Tiny serpent, fierce display. Juvenile black rat snake.
Rat snakes today are often encountered around structures - barns, abandoned houses, even occupied homes in rural settings. Of North Carolina's 30-40 native snakes, the black rat snake is probably one of the least-maligned; perhaps because the adults' dark, generally patternless form is not immediately associated with its venomous kin in the mind of the casual observer.
This juvenile has not yet transitioned to its darker garb, but at it has inherited its forebears' arboreal habit.
Long before there were hen houses and rodent-filled haylofts to climb, the black rat snake was pursuing its prey (or escaping its pursuers) in the treetops.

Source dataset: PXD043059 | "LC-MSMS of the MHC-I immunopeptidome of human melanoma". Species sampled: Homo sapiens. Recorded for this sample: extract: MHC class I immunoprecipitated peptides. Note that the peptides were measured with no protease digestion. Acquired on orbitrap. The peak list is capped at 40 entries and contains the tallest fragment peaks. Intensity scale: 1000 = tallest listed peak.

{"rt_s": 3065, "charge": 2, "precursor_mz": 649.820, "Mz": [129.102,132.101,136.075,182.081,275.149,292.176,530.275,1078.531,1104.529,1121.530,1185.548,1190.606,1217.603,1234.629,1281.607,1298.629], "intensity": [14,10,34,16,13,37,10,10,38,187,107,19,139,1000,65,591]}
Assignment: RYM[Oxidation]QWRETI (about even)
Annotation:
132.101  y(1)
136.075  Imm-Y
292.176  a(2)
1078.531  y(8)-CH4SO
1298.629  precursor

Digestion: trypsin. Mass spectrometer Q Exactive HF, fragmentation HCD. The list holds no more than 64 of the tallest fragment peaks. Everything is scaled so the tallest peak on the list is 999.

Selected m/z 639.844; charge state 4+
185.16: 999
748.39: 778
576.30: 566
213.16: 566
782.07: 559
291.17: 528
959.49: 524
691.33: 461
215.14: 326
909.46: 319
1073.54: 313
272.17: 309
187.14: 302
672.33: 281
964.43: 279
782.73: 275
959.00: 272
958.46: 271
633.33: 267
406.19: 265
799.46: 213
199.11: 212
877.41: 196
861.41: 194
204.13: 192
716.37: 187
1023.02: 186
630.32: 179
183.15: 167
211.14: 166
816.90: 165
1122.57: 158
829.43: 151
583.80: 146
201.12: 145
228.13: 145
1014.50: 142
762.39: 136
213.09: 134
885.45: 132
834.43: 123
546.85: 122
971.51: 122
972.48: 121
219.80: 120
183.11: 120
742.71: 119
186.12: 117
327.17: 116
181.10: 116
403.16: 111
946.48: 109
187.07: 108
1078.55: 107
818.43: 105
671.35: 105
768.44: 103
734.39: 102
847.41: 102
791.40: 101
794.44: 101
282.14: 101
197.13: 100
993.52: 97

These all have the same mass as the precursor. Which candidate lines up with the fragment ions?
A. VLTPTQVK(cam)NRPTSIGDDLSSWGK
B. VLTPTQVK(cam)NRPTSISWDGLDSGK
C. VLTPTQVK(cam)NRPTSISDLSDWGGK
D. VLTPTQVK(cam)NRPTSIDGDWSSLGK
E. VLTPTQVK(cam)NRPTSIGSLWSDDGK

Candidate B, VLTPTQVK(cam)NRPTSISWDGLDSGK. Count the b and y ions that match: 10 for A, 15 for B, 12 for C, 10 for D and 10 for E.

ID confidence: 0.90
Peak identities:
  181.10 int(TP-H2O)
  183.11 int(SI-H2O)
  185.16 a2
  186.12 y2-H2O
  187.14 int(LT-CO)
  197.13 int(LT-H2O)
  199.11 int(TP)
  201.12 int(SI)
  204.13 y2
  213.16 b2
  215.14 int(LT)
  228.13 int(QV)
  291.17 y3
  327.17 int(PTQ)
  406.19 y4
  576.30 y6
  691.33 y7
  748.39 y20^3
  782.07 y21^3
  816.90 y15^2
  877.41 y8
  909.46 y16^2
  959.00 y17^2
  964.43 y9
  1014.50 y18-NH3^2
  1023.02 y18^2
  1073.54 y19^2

As this youngster demonstrates, no limbs are no impediment for this reptilian, giving the term "scale a tree" a different twist.
What goes up, must come down; an adult black rat snake demonstrates a typical limbless descent.
Whether flitting through the foliage or gliding gracefully along the ground, the black rat snake must daily make the most of dramatic habitat changes throughout its historic range if it is to reach the age of sexual maturity and do its part to perpetuate the species.